Arterial samples weighting 40 mg each were homogenized with FastPrep-24® (MP Biomedicals) in 700 μl of extraction buffer (Tris 10 mM, EDTA 5 mM, NaCl 0.2 M, pH 7.5). The homogenate was then diluted 200-fold with PBS (137 mMNaCl, 2.7 mMKCl, 8.1 mM Na2HPO4, 1.5 mM KH2PO4). MaxiSorp 96 plates (Nunc) were coated with antigen – collagen type I, III, IV or elastin present in homogenates. Each sample was tested in three replicates. In parallel, the procedure was carried out for the standard solution of collagen type I (Millipore, CC050) at concentrations of 6, 3, 2, 1, 0.75, 0.5, 0.25, 0.1, 0.05 μg/ml, for the standard solution of type III collagen (Millipore, CC054) at concentrations of 1, 0.5, 0.25, 0.125, 0.064, 0.032 μg/ml, for the standard solution of collagen type IV (Millipore, CC076) at concentrations of 1, 0.5, 0.25, 0.125, 0.064, 0.032 μg/ml, for the standard solution of elastin (Sigma, E6902) at concentrations of 8, 4, 2, 1, 0.5, 0.25, 0.125 μg/ml. After coating for 5 h at room temperature, plates were blocked using 10% skimmed milk in TPBS at 4 °C overnight. Then antibodies were applied – mouse IgG1 anti-collagen type I (Novus Cat# NB 600-450, RRID:AB_522923) diluted 1:2000, mouse monoclonal anti-collagen type III (Sigma-Aldrich Cat# C7805, RRID:AB_476874) diluted 1:4000, mouse monoclonal anti-collagen type IV (Sigma-Aldrich Cat# C1926, RRID:AB_476828) at a dilution of 1:2000, rabbit polyclonal anti-elastin (Santa Cruz Biotechnology Cat# sc-25736, RRID:AB_640101) at a dilution of 1:4000. Incubation of antibodies was carried out at room temperature for 2 h. The secondary antibody either rabbit anti-mouse IgG (H + L) conjugated with peroxidase (Jackson ImmunoResearch Labs Cat# 309-035-082, RRID:AB_2339653) at a dilution of 1:5000, or goat anti-rabbit IgG conjugated to peroxidase (Jackson ImmunoResearch Labs Cat# 111-035-045, RRID:AB_2337938) diluted 1:3000 were applied. The incubation proceeded at room temperature for 1.5 h. Then peroxidase was allowed to react with substrate – o-phenylenediamine hydrochloride (OPD, Sigma) and absorbance at 450 nm was read on Enspire plate-reader (Perkin Elmer).

Glycation of collagen and elastin

To confirm the research hypothesis, additional experience was made by performing the ELISA test on the standards of analyzed collagen and elastin in form of glycated and control proteins. 10–6 μg of type I collagen / type III collagen / type IV collagen and elastin were left under favorable glycation conditions: in the presence of 400 mM glucose-6-phosphate in PBS at 37 °C for 11 days. Verification of glycation was obtained by measuring the fluorescence of samples at excitation wavelength 350 nm and emmision 440 nm and performing a fluorescence spectrum at excitation wavelength 350 nm and emission range 370–500 nm. Next, a ELISA test analogous to the above described was done, by performing standard curve with the glycated protein. Parallel test was performed with untreated protein by glycation.

Dot blot analysis

Tissues were homogenized on ice in MilliQ water using a FastPrep homogenizer-24® (MP Biomedicals) keeping the ratio of water to tissue 1 μg/10 μl. Homogenate was diluted 200 times with PBS. In the next step 800 μl of homogenate was applied on a PVDF membrane (Immobilon®-P Transfer Membrane, Millipore, pore size 0.45 μm, IPVH00010) using a slot apparatus (Bio-Dot® SF Microfiltration Apparatus, Bio-Rad). On each membrane 8 slots were filled with increasing concentrations of the synthetic AGE standard to give a calibration curve in the range 0–1.6 μg. The AGE product corresponding to the antigen to which antibody were directed, was obtained by high temperature microwave synthesis and isolated by liquid chromatography (column with HW-55S gel in 0.01 M ammonium acetate buffer) [12]. The membrane was immersed in 5% skim milk in TBST and incubated at room temperature for 2 h and at 4 °C for 18 h. Membranes were then washed three times with TBST and treated with a solution of primary noncommercial antibodies: anti-AGEmel10 at 1:100 dilution in TBS. Antibodies and standard are also described in Leszek et al. [13]. After 2.5 h incubation at room temperature, membranes were washed again and treated with 10,000-fold diluted solution of anti-mouse IgG conjugated with peroxidase (Jackson ImmunoResearch Labs Cat# 111-035-045, RRID:AB_2337938). Sample that was not allowed to react with primary antibodies was used as a reference. Membranes were washed with TBST and incubated with peroxidase substrate AEC (3-amino-9-ethylcarbazole, Sigma, A5754). After 5 min, the membrane was rinsed with distilled water. Intensity of the obtained bands was analyzed by densitometry using the Gel Doc apparatus (Gel Doc ™ XR+ Gel Documentation System, Bio-Rad). While using standard curves the amount of AGE in homogenates was calculated and then converted to 1 mg of tissue.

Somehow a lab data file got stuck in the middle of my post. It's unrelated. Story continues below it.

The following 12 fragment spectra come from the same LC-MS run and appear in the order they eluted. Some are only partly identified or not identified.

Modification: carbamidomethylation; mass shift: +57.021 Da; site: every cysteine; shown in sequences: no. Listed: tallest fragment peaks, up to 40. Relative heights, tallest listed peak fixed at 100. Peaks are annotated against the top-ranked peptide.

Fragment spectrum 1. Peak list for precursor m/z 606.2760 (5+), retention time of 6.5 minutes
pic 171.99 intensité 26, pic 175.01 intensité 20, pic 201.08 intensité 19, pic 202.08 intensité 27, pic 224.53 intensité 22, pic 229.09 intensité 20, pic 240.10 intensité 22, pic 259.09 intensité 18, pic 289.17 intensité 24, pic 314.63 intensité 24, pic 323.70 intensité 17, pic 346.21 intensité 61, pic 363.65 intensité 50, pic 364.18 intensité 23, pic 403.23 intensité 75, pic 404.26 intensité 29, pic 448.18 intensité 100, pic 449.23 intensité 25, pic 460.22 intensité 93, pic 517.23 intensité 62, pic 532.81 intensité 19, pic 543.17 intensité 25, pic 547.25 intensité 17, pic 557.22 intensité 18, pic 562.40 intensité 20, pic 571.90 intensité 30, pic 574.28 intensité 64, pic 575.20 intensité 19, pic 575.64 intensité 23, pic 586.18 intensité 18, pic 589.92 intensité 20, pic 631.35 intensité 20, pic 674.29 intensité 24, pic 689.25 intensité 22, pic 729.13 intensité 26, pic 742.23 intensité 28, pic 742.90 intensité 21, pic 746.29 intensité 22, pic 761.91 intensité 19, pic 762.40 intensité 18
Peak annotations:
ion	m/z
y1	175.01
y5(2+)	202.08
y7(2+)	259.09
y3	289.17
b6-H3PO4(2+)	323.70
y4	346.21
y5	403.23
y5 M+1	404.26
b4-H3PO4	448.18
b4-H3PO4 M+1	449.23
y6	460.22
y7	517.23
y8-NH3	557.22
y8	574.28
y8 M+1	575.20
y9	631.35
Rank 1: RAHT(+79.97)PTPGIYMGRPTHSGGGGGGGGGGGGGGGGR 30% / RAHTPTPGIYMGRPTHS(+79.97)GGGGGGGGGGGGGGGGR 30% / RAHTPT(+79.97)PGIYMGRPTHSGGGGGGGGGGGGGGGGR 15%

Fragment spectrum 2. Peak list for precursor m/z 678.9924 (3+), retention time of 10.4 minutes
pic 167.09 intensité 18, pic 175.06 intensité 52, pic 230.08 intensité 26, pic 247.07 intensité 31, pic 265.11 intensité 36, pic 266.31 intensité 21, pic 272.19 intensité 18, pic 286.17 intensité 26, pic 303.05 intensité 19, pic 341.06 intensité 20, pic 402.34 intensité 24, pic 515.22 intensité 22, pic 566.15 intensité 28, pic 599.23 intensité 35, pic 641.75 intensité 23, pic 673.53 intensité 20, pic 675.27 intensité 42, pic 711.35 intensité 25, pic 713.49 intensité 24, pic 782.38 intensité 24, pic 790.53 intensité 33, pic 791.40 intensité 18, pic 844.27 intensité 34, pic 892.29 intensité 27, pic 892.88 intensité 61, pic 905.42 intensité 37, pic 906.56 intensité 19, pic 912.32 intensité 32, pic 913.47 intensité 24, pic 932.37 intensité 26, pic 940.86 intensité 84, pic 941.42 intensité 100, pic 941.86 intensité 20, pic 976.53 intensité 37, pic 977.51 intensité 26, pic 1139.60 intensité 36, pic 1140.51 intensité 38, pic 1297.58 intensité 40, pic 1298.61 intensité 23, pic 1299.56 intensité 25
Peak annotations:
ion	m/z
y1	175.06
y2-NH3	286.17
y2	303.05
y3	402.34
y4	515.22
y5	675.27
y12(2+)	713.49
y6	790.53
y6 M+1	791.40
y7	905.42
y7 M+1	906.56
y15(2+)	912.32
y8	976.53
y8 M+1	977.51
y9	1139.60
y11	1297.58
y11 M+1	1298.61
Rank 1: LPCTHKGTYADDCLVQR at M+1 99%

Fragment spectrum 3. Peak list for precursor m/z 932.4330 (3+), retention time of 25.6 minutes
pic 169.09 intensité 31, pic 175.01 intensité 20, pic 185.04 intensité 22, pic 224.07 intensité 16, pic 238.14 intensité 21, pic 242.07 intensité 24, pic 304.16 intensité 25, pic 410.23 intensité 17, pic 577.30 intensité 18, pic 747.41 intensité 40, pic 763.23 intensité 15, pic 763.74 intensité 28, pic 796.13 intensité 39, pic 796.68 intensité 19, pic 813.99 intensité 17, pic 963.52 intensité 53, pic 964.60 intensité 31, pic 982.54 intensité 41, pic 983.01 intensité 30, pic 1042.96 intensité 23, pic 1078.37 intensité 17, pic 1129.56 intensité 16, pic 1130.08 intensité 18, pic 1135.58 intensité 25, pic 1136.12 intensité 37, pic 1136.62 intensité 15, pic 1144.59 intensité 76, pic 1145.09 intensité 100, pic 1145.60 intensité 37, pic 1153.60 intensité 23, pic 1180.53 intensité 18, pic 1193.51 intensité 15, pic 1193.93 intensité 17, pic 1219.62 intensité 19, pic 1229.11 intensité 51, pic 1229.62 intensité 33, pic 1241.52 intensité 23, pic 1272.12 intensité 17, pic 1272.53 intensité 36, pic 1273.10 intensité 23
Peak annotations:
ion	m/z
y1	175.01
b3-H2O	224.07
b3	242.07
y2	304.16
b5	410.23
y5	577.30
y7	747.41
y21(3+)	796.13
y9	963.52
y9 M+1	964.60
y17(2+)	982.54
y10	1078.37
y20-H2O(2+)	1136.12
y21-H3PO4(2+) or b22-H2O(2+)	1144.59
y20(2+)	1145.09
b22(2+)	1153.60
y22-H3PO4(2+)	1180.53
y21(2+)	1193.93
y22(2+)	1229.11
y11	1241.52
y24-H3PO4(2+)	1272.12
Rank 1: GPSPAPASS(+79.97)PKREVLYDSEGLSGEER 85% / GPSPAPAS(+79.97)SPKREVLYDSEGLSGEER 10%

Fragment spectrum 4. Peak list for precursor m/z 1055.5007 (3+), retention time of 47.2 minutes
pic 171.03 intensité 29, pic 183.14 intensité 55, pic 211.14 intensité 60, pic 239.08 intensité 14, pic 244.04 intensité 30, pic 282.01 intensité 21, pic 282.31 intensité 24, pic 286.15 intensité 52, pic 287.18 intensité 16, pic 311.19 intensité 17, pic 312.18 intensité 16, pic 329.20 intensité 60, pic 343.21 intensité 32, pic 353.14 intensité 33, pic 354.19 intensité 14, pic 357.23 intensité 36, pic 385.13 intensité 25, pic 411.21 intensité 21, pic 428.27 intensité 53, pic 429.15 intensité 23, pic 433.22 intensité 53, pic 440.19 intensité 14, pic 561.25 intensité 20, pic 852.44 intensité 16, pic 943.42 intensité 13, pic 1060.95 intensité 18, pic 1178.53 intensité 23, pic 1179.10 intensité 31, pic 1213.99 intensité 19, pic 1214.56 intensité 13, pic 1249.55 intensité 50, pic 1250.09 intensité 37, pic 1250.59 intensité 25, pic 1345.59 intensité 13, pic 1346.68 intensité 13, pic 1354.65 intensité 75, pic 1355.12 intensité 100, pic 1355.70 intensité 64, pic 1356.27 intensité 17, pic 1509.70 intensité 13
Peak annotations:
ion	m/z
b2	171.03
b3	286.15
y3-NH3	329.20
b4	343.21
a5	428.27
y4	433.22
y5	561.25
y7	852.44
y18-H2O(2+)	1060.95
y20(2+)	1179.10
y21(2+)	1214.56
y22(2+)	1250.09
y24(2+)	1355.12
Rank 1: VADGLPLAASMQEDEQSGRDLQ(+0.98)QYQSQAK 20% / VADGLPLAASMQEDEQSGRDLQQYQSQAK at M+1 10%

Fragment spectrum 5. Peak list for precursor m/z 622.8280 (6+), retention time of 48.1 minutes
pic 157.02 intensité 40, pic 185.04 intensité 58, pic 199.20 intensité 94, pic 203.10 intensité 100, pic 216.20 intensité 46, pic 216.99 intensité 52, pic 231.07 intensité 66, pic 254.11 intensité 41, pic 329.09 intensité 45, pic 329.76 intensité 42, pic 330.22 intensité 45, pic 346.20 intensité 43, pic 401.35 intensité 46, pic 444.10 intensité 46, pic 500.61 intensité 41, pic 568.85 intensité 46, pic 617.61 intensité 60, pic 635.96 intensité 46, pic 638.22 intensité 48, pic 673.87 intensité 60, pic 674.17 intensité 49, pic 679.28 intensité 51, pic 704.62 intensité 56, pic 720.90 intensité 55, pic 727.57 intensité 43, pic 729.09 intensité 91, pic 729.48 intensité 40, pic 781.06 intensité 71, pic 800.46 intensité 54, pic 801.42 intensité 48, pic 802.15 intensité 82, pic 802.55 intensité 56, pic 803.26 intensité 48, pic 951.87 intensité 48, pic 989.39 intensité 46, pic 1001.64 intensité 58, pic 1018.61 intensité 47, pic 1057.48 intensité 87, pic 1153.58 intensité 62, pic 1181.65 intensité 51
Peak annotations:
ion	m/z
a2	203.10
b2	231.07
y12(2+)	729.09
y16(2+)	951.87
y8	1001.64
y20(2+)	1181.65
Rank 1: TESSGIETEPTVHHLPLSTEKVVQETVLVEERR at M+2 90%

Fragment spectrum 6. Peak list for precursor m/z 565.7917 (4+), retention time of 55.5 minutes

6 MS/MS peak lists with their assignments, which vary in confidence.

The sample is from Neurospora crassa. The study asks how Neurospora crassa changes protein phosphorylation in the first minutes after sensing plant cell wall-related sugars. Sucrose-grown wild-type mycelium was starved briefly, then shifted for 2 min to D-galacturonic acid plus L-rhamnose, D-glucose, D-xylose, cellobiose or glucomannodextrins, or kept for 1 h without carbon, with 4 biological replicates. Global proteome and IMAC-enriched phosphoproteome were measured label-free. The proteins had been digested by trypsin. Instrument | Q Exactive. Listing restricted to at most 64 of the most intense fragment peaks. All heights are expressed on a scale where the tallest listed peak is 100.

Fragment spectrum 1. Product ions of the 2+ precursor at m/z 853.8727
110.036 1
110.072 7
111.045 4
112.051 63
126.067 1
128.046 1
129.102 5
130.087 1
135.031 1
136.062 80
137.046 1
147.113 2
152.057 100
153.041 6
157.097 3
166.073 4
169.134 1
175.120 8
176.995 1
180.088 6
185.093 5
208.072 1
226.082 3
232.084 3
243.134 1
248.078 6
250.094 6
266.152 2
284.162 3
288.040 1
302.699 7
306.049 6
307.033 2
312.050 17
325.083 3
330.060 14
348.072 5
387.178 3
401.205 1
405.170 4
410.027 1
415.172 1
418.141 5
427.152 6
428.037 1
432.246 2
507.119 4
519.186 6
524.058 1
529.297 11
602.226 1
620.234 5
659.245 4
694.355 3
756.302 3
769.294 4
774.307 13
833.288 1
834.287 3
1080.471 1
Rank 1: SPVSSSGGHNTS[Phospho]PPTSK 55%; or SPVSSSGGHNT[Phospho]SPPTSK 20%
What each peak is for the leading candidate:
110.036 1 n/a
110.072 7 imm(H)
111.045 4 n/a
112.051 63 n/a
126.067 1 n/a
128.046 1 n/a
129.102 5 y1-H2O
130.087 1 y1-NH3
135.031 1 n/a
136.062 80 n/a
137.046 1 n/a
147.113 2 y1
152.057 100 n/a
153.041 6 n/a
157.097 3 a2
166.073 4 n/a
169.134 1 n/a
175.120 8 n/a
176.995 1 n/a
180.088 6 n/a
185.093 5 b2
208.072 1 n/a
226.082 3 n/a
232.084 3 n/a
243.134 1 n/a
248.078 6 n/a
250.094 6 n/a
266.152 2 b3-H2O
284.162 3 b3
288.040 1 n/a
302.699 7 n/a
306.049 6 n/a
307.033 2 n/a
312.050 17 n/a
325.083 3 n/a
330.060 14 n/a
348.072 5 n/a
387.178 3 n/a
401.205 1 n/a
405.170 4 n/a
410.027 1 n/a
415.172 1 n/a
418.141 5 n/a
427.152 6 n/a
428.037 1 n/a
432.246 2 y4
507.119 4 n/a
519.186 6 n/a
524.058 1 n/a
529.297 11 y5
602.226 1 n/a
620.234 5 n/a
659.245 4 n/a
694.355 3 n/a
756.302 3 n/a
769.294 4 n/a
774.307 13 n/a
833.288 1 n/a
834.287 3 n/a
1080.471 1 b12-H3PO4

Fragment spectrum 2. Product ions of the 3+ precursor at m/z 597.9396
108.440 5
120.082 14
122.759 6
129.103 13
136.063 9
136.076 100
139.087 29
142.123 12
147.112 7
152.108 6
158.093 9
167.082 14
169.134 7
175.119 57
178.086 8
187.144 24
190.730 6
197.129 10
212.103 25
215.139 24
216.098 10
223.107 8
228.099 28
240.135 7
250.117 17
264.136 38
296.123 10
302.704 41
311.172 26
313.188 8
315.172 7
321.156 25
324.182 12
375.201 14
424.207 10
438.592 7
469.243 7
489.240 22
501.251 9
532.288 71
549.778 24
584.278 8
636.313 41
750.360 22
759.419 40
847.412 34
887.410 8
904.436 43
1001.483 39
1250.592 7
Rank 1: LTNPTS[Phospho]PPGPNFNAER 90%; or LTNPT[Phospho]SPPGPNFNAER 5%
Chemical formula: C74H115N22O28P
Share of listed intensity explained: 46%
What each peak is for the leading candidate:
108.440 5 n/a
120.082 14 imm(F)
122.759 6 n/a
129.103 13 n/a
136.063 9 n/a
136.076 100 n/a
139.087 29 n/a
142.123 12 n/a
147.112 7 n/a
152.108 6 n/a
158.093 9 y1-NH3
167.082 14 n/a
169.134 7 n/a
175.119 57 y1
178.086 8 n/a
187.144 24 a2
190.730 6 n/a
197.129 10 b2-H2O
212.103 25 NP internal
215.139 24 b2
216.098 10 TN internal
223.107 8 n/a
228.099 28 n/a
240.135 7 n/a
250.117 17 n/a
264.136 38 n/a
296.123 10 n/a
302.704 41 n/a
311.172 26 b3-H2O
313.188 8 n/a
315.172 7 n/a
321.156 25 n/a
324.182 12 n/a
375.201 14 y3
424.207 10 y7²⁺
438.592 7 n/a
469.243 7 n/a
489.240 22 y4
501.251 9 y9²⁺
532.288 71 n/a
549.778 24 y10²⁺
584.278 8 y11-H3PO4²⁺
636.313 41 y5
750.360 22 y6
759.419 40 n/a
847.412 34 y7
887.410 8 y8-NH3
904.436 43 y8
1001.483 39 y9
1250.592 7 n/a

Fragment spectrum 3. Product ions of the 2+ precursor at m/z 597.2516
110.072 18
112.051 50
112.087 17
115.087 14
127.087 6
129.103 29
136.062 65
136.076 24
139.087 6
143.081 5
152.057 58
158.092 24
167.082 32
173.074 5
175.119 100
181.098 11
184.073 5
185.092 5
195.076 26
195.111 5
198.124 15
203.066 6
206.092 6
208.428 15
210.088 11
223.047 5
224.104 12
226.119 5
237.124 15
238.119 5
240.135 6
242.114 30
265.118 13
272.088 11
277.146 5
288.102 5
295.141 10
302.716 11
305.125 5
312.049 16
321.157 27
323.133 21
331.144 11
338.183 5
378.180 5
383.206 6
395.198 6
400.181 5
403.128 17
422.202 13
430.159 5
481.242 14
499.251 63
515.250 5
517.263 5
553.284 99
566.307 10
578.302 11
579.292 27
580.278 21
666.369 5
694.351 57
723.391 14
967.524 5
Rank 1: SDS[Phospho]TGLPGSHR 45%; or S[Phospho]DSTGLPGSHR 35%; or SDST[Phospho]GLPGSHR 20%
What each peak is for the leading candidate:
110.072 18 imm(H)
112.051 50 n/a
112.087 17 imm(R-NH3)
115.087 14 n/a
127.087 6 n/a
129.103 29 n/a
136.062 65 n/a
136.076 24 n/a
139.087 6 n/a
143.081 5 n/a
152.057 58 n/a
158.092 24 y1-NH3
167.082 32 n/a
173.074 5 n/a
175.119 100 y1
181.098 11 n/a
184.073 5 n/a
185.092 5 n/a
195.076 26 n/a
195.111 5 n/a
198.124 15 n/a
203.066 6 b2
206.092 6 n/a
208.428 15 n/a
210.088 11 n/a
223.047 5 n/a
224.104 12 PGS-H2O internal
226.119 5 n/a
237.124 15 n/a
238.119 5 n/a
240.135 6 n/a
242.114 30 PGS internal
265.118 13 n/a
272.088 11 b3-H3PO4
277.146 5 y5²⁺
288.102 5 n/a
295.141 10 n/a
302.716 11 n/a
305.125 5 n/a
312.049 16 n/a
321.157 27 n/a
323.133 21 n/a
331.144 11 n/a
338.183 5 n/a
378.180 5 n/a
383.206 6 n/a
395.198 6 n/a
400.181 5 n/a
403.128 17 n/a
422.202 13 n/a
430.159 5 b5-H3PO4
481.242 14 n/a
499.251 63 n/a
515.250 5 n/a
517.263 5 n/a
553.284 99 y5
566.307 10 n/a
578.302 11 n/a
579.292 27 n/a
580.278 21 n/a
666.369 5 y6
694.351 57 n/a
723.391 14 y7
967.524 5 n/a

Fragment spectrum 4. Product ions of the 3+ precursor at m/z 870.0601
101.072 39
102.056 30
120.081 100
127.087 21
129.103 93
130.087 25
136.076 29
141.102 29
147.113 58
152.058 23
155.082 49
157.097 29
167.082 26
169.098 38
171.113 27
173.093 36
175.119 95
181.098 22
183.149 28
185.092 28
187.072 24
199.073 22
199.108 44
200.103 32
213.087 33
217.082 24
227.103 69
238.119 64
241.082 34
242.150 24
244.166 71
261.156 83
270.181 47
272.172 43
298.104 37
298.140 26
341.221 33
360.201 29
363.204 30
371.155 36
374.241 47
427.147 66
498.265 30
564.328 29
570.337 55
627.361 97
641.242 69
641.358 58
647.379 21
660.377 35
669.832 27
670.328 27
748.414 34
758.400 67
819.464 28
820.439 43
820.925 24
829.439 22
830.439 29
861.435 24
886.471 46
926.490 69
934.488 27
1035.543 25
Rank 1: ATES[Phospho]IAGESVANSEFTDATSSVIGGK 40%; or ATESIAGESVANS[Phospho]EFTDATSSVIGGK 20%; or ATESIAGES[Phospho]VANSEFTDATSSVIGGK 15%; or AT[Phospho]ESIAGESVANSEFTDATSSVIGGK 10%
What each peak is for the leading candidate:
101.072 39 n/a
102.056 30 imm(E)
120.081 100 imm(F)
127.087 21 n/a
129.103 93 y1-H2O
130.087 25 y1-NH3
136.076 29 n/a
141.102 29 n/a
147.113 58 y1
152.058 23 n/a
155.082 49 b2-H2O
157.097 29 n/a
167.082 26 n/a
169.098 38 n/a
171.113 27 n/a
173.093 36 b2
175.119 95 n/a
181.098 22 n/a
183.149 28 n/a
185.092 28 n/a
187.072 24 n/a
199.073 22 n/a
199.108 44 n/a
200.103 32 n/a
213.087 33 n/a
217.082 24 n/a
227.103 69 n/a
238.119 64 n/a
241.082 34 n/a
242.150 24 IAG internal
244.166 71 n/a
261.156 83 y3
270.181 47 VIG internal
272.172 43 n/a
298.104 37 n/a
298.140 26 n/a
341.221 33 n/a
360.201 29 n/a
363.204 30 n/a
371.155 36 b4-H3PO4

Statistical analysis

Statistical analysis was performed using Spearman’s correlation method and multivariate regression. The R statistical package Windows version 3.1.2 was used for statistical analysis. Significance was accepted at p < 0.05.


ELISA analysis revealed that the artery wall contains on average of 19.38 (+/− 11.74) mg/g of tissue collagen, 15.85 (+/− 10.12) mg/g of tissue elastin and 0.522 (+/− 0.373) mg/g tissue of the AGE antigen. Results shown in Table 1 were analyzed for the correlation between AGE and tested proteins, taking into account the particular types of collagen.
Table 1

Spearman correlation calculated for the content of the advanced glycation end-products (AGE) and extracellular matrix proteins

Statistically significant correlations are shown in red

col, collagen; r, Spearman correlation coefficient; p, significance level, 95% c.i, 95% confidence interval